CAREERS PODCASTS


Dan Gilbert
Edgar Pierce Professor of Psychology
Harvard University

What is the key to happiness? As we all strive for professional and personal happiness – for ourselves and our teams – we turned to Dan Gilbert for insight. He is one of the world’s leading experts on the science of happiness. And you may find his data helpful in your own decision-making.

Dan Gilbert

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Resources

• Dan’s Website

• Stumbling on Happiness

Show Notes

Mitch Zuklie:

Hi, this is Mitch with another edition of our Orrick Podcast. Today’s guest is Harvard Professor Dan Gilbert, who is one of the world’s leading experts on the science of happiness. Dan is a bestselling author; his book on the topic has been translated into 30 languages. He’s got popular Ted Talks. Dan, I’m incredibly happy to be talking with you—especially as I think we’re engaging in an important conversation across the whole profession about the importance of wellness. It would be very interesting to know—how did you start studying happiness?

Dan Gilbert:

You know, it’s funny. It sounds like kind of an offbeat topic for a scientist to study, but just think about it—if you’re a psychologist, why would you study anything else? I mean, happiness is the reason that people do everything they do. And we all know we’re doing things all day to make ourselves happy but, if you thought about it, even the things that you don’t think of as efforts to make yourself happy really are indirectly.

That includes getting up, going to work, flossing your teeth and going to the dentist. They don’t sound like joyous events, but you are doing them in service of your own happiness and wellbeing. Even when you’re trying to make the world a better place, what do you mean by that? Well, you mean you’re trying to make it a place where there’s more happiness for more people. So, if you are a psychological scientist, I can’t really think of a topic you ought to be studying other than happiness. That’s why I study it.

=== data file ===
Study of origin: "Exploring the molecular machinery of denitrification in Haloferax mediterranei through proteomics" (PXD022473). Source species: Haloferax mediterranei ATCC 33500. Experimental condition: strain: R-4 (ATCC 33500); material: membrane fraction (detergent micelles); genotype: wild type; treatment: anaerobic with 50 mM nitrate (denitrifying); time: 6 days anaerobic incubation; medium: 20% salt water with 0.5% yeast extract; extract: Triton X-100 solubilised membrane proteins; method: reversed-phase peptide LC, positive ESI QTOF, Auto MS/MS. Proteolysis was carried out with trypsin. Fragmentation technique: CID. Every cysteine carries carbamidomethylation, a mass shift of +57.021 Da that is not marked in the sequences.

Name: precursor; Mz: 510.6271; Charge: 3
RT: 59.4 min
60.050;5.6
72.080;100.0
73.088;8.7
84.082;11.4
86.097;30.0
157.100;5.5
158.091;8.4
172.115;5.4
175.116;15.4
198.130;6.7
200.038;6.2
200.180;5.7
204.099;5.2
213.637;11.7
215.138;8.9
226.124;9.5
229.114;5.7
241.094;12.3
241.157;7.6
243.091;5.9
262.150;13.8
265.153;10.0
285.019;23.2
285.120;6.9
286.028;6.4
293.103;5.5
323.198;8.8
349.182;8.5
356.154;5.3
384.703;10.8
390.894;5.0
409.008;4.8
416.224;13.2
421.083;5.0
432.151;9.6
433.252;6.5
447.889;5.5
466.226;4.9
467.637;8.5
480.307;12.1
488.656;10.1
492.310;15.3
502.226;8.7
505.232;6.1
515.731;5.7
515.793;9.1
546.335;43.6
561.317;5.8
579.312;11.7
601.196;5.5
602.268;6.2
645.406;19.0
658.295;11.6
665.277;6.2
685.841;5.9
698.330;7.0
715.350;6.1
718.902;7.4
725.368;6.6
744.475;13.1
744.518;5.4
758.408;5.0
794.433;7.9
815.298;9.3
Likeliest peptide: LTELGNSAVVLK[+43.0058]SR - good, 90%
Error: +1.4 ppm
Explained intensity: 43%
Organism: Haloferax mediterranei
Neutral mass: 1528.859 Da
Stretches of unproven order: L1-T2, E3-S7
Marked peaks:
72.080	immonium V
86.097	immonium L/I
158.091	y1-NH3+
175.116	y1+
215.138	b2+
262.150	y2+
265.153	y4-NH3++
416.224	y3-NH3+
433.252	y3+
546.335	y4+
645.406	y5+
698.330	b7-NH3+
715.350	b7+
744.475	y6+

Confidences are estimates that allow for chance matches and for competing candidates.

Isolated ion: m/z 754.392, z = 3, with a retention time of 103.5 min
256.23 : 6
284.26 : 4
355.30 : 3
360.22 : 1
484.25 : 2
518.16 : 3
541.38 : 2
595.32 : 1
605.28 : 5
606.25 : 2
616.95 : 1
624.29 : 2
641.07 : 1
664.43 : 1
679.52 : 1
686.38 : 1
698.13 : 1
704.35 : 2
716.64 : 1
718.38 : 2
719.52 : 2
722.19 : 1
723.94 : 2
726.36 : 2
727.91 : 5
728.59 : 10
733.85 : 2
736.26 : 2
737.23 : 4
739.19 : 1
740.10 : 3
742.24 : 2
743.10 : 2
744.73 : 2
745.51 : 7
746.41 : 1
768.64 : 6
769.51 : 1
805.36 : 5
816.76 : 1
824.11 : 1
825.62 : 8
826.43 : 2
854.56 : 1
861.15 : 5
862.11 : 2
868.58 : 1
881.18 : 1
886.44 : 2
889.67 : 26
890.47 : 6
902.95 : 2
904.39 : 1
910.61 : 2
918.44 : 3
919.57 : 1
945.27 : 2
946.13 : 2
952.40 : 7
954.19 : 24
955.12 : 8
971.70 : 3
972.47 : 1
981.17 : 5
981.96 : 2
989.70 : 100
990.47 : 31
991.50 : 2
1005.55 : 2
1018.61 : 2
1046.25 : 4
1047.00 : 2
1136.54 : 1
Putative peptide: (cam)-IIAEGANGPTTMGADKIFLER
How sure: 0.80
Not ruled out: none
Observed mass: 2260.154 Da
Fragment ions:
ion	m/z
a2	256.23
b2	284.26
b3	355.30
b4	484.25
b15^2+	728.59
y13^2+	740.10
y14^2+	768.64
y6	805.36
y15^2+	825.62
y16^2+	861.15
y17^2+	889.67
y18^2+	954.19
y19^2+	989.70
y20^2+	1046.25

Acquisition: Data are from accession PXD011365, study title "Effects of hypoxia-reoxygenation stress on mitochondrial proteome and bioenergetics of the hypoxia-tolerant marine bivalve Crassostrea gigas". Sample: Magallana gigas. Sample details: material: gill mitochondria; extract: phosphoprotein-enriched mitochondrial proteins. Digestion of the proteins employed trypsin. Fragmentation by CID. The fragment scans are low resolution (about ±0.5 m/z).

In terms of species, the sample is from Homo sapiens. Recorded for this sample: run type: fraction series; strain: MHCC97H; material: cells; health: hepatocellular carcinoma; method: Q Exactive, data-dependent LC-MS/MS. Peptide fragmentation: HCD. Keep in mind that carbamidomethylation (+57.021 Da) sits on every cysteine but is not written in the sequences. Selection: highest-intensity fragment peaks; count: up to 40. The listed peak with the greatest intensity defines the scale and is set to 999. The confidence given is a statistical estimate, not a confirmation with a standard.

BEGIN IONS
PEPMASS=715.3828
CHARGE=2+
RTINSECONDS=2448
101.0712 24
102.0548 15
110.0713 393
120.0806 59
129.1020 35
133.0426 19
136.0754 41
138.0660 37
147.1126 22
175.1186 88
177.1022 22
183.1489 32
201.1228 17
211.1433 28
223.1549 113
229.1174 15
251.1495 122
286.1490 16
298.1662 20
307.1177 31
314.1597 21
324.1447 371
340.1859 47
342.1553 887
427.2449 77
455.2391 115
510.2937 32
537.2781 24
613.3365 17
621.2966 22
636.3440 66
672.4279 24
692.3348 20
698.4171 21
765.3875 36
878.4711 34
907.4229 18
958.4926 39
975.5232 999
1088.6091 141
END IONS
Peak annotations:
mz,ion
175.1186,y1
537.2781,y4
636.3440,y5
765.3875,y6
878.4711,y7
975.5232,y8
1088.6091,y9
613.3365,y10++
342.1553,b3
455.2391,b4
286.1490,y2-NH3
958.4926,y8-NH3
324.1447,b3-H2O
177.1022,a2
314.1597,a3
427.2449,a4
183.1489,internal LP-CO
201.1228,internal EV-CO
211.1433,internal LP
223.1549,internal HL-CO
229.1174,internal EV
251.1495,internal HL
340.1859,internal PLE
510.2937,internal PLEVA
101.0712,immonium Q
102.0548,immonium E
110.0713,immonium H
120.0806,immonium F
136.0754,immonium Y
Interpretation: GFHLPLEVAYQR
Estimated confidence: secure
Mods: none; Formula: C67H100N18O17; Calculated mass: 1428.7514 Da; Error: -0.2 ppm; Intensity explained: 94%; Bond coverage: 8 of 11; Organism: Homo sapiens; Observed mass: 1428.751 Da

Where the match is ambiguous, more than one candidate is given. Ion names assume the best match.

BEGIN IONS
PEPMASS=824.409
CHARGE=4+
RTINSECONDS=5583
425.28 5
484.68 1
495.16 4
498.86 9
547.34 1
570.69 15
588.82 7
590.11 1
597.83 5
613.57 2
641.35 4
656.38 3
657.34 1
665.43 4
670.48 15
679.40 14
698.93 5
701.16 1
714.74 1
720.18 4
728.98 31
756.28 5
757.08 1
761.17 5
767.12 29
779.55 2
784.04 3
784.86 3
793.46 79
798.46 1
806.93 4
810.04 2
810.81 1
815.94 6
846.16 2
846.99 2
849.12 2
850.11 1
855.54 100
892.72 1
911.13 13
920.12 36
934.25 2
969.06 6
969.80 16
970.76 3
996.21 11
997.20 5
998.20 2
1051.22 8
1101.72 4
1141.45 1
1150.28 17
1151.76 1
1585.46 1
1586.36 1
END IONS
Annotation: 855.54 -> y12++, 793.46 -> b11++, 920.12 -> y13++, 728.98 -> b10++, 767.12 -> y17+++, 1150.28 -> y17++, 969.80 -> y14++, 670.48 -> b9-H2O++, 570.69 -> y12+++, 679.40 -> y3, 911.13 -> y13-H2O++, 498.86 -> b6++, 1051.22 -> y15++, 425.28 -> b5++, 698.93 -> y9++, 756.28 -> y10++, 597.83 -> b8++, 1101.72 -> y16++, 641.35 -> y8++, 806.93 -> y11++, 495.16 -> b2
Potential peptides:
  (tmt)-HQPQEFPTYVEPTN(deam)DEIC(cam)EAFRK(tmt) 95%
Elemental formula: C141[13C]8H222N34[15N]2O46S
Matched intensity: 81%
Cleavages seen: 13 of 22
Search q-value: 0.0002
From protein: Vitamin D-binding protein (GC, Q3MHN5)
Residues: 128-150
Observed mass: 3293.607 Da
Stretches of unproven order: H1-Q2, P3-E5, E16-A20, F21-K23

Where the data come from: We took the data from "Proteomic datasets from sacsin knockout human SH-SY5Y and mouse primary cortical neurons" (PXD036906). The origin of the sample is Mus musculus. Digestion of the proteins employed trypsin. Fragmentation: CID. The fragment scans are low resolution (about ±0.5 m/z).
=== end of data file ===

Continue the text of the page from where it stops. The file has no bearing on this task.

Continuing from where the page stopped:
Mitch:

That’s fascinating. Out of curiosity, how many other scholars do you think have dedicated themselves to focusing on the question of happiness?

Dan:

Well, I think at this point the answer would be hundreds, if not thousands. And I’m glad you used the word “scholars” because some of them are psychologists but some of them are neuroscientists, and a whole bunch of them are economists and demographers and sociologists. Thirty years ago, you could have probably put all the people who studied happiness scientifically in a single small room. Today it would be hard to have a conference and have all of them attend, even at a convention center.

Mitch:

In all the research you’ve done on this, was your mom right? Are the things you were told as a child would make you happy—financial success, marriage, children—do they actually make us happy?

Dan:

Well, mom is always right, of course. But it turns out that she wasn’t entirely right. She could have been righter about all of those things. So, for example, moms tell us we should be comfortable and earn a good living. She’s right, of course: Income and wealth both positively correlate with happiness. But what Mom forgot to mention was that the first dollar you earn buys you a lot of happiness, the second buys you a little bit less, the third a little bit less, and so on until, in very short order, you’ve pretty much gotten all the happiness out of money that you can possibly get. Marriage does tend to make people happy, but it really tends to make people happy when it’s a good marriage—when they’ve married somebody who they think of as their best friend. And then children—well, that’s where most people are quite surprised because we think of them as bundles of joy and we can’t think of anything we love or care about more. But the fact of the matter is, children are a slight negative correlative with happiness. People with children are less happy than people without them. People are least happy when their children live with them. As far as we can tell, if you hold everything else constant, children are on average a bit of a burden to their parents and they make them a little less happy. My mom definitely didn’t believe that.